A Song For Us

The bass comes in – high and bright. The steady, slow knock of the snare. Simple, clean, groovy. In true R&B fashion, this tempo makes you want to move your head and snap your fingers keeping your hips still. The bass dips quickly, bringing the mood down. The tone is a bit solemn now, but still groovy. In the background Solange Knowles sings passively the words, “One for us.” The keys enter with a fresh, simple progression and, just as they simultaneously, Solange simultaneously inhales in anticipation of delivering the thirteenth heartfelt message from her newest album A Seat at the Table.

Her soft voice finally emerges above the instrumental – its sound effortless and delicate. She starts.

All my n*ggas in the whole wide world.”

Hold up. My sweet Solange, did you just use the N-word? Should you even be singing that?

She, of course, does not stop to answer. She continues,

All my n*ggas in the whole wide world

Made this song to make it all y’all’s turn

For us, this shit is for us

Us? Who are you talking about? As a black woman myself, I have never thought of myself as a n*gga. I have never walked up to a group of my best black girlfriends and addressed them as “my n*ggas”. That word has always been reserved for the boys to use among themselves. The N-word is an evolved word, it has changed alongside its dark, cruel past. It is a hardened word, used to hurt and degrade people for much too long. It is a powerful word. And very often, power translates to masculinity. So when black people began to take ownership of the word, it made sense that black men and boys wanted to assume that power first. Rap music is a traditionally masculine art form, so rap artists have followed the unwritten rule that they can use the N-word as many times as they want. But singers, especially female singers, stayed away from it. And black women were, once again, left without.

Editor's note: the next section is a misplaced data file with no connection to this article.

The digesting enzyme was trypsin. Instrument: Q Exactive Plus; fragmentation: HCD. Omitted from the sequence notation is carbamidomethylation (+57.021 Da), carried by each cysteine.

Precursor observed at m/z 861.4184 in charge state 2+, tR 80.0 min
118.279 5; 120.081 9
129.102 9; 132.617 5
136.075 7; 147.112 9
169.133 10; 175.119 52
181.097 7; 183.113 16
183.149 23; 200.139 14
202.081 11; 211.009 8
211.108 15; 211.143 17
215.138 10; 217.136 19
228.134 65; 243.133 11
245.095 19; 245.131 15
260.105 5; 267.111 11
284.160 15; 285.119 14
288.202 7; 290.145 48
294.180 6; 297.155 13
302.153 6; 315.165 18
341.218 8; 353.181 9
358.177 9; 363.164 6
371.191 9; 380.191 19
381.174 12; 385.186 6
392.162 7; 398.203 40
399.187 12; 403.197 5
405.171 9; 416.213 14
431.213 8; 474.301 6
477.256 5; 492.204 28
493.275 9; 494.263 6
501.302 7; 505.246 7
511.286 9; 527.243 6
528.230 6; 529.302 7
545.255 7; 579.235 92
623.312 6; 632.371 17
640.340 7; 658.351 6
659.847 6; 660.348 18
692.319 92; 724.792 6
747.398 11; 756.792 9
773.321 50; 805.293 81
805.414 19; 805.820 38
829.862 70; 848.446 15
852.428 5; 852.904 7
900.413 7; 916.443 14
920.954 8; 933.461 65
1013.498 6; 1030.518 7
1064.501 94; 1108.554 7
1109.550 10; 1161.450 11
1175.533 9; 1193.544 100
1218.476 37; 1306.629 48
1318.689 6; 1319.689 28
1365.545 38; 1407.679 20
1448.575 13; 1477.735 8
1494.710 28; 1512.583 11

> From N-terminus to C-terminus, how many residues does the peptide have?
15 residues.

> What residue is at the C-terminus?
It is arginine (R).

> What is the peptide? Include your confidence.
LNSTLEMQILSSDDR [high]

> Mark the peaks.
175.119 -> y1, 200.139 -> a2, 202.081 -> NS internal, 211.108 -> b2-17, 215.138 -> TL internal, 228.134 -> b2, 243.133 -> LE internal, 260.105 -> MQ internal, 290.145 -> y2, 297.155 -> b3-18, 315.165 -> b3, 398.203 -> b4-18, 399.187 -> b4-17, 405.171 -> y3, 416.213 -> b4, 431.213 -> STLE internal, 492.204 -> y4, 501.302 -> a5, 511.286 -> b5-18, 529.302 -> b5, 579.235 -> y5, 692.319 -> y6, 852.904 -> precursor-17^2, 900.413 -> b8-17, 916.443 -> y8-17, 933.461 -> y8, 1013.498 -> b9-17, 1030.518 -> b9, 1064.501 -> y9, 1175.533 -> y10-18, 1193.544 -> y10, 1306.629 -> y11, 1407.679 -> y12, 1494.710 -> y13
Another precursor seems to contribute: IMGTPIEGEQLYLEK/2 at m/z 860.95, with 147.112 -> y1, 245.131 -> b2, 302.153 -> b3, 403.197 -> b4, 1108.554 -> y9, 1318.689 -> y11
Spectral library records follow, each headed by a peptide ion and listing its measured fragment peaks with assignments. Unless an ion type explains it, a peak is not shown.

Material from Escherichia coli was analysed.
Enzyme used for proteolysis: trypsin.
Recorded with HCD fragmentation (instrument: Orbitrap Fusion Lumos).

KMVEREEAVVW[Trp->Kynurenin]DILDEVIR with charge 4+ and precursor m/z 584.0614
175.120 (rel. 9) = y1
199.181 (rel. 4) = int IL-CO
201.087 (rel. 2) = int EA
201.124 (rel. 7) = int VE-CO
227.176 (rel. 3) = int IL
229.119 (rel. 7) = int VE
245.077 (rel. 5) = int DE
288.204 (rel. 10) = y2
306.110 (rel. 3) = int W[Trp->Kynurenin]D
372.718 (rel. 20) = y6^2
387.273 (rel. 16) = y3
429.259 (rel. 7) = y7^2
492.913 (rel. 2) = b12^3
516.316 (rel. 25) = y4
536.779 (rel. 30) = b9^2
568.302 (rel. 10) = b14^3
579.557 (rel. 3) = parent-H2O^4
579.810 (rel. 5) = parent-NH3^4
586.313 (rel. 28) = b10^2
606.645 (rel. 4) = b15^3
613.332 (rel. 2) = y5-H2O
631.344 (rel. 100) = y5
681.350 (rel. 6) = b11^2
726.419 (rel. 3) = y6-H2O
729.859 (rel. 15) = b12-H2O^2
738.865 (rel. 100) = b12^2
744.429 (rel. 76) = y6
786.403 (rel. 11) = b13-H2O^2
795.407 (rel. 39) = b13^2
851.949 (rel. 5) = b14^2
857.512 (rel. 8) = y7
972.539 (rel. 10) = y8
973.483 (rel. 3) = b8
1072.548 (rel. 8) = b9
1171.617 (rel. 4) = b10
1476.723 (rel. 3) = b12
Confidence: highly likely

Solange must know that. She must be trying, like her sister, to speak her truth with the knowledge that black women will be listening intently. So whether or not she is speaking to black women directly, by using “us” throughout the song she is at least including herself in the narrative, and taking power over the N-word. She is a black woman, like me. So, as she sings of various instances of racial profiling she is, by association, singing to me. As she sings of experiencing yet another microaggression, she sings to my mom. As she illustrates the frustration of being overlooked because this skin color often transforms into an invisibility cloak, especially when one wants to be seen, she sings to my sister. She sings to my friends. She sings to black women, whose part in the painful past of black people in the United States, encapsulated within the N-word, is often overlooked. She sings to black people. She sings to soothe the hurt that many people of color feel. She sings with a soft, pure voice. By choosing to sing the N-word in the way she does, she is loosening the word’s masculine shell just enough to let black women in. Solange’s song F.U.B.U. continues to blur yet another line that separates black people from each other.

Amanda Haye